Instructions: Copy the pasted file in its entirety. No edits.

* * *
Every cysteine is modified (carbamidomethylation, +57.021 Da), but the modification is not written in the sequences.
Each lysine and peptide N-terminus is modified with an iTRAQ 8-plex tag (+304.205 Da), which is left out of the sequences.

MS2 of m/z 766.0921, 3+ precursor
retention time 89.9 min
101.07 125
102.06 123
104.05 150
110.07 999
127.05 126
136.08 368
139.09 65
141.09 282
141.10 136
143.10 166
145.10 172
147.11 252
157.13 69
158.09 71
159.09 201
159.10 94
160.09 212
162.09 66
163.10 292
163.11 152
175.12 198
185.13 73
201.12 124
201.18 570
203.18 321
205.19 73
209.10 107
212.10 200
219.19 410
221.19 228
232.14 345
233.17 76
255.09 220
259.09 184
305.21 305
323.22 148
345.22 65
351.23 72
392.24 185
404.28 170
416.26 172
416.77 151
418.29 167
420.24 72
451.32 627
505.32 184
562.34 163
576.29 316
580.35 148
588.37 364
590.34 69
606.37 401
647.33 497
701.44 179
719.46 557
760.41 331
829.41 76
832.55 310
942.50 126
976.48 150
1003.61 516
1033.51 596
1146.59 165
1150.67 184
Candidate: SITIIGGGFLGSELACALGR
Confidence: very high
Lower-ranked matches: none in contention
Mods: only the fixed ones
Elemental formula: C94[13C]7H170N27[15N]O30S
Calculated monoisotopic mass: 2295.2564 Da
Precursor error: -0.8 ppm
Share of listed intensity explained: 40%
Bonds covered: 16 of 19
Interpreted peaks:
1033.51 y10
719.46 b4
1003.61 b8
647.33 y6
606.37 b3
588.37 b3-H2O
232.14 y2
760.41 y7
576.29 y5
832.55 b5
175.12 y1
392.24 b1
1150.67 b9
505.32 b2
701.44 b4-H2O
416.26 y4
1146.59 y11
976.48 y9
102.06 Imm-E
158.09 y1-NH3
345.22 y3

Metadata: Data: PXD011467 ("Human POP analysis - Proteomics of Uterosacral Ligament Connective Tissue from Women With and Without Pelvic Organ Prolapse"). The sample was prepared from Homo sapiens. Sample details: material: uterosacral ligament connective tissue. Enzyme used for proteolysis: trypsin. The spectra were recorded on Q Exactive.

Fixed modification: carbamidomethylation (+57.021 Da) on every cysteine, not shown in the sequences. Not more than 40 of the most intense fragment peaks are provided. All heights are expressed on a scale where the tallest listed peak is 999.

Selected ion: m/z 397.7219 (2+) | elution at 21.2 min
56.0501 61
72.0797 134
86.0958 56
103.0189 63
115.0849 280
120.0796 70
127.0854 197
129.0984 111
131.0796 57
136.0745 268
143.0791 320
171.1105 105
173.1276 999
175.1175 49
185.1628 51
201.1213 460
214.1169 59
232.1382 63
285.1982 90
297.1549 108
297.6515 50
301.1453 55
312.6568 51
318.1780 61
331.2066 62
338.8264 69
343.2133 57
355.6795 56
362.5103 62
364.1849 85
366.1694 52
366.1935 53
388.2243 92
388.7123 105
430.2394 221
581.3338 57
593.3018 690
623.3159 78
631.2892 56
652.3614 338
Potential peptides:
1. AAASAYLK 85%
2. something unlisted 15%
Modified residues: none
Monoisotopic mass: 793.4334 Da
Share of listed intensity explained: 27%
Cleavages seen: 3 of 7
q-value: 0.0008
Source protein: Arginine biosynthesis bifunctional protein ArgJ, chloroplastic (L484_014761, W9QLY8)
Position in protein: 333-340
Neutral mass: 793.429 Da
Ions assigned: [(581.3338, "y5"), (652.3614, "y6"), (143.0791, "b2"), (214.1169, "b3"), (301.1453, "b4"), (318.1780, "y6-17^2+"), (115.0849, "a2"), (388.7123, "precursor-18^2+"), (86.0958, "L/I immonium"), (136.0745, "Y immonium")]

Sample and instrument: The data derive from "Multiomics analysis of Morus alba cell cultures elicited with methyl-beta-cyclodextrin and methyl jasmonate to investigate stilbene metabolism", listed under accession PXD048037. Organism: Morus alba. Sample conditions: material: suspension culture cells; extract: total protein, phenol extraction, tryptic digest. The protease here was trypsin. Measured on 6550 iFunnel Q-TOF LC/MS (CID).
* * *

Every cysteine is modified (carbamidomethylation, +57.021 Da), but the modification is not written in the sequences.
Each lysine and peptide N-terminus is modified with an iTRAQ 8-plex tag (+304.205 Da), which is left out of the sequences.

MS2 of m/z 766.0921, 3+ precursor
retention time 89.9 min
101.07 125
102.06 123
104.05 150
110.07 999
127.05 126
136.08 368
139.09 65
141.09 282
141.10 136
143.10 166
145.10 172
147.11 252
157.13 69
158.09 71
159.09 201
159.10 94
160.09 212
162.09 66
163.10 292
163.11 152
175.12 198
185.13 73
201.12 124
201.18 570
203.18 321
205.19 73
209.10 107
212.10 200
219.19 410
221.19 228
232.14 345
233.17 76
255.09 220
259.09 184
305.21 305
323.22 148
345.22 65
351.23 72
392.24 185
404.28 170
416.26 172
416.77 151
418.29 167
420.24 72
451.32 627
505.32 184
562.34 163
576.29 316
580.35 148
588.37 364
590.34 69
606.37 401
647.33 497
701.44 179
719.46 557
760.41 331
829.41 76
832.55 310
942.50 126
976.48 150
1003.61 516
1033.51 596
1146.59 165
1150.67 184
Candidate: SITIIGGGFLGSELACALGR
Confidence: very high
Lower-ranked matches: none in contention
Mods: only the fixed ones
Elemental formula: C94[13C]7H170N27[15N]O30S
Calculated monoisotopic mass: 2295.2564 Da
Precursor error: -0.8 ppm
Share of listed intensity explained: 40%
Bonds covered: 16 of 19
Interpreted peaks:
1033.51 y10
719.46 b4
1003.61 b8
647.33 y6
606.37 b3
588.37 b3-H2O
232.14 y2
760.41 y7
576.29 y5
832.55 b5
175.12 y1
392.24 b1
1150.67 b9
505.32 b2
701.44 b4-H2O
416.26 y4
1146.59 y11
976.48 y9
102.06 Imm-E
158.09 y1-NH3
345.22 y3

Metadata: Data: PXD011467 ("Human POP analysis - Proteomics of Uterosacral Ligament Connective Tissue from Women With and Without Pelvic Organ Prolapse"). The sample was prepared from Homo sapiens. Sample details: material: uterosacral ligament connective tissue. Enzyme used for proteolysis: trypsin. The spectra were recorded on Q Exactive.

Fixed modification: carbamidomethylation (+57.021 Da) on every cysteine, not shown in the sequences. Not more than 40 of the most intense fragment peaks are provided. All heights are expressed on a scale where the tallest listed peak is 999.

Selected ion: m/z 397.7219 (2+) | elution at 21.2 min
56.0501 61
72.0797 134
86.0958 56
103.0189 63
115.0849 280
120.0796 70
127.0854 197
129.0984 111
131.0796 57
136.0745 268
143.0791 320
171.1105 105
173.1276 999
175.1175 49
185.1628 51
201.1213 460
214.1169 59
232.1382 63
285.1982 90
297.1549 108
297.6515 50
301.1453 55
312.6568 51
318.1780 61
331.2066 62
338.8264 69
343.2133 57
355.6795 56
362.5103 62
364.1849 85
366.1694 52
366.1935 53
388.2243 92
388.7123 105
430.2394 221
581.3338 57
593.3018 690
623.3159 78
631.2892 56
652.3614 338
Potential peptides:
1. AAASAYLK 85%
2. something unlisted 15%
Modified residues: none
Monoisotopic mass: 793.4334 Da
Share of listed intensity explained: 27%
Cleavages seen: 3 of 7
q-value: 0.0008
Source protein: Arginine biosynthesis bifunctional protein ArgJ, chloroplastic (L484_014761, W9QLY8)
Position in protein: 333-340
Neutral mass: 793.429 Da
Ions assigned: [(581.3338, "y5"), (652.3614, "y6"), (143.0791, "b2"), (214.1169, "b3"), (301.1453, "b4"), (318.1780, "y6-17^2+"), (115.0849, "a2"), (388.7123, "precursor-18^2+"), (86.0958, "L/I immonium"), (136.0745, "Y immonium")]

Sample and instrument: The data derive from "Multiomics analysis of Morus alba cell cultures elicited with methyl-beta-cyclodextrin and methyl jasmonate to investigate stilbene metabolism", listed under accession PXD048037. Organism: Morus alba. Sample conditions: material: suspension culture cells; extract: total protein, phenol extraction, tryptic digest. The protease here was trypsin. Measured on 6550 iFunnel Q-TOF LC/MS (CID).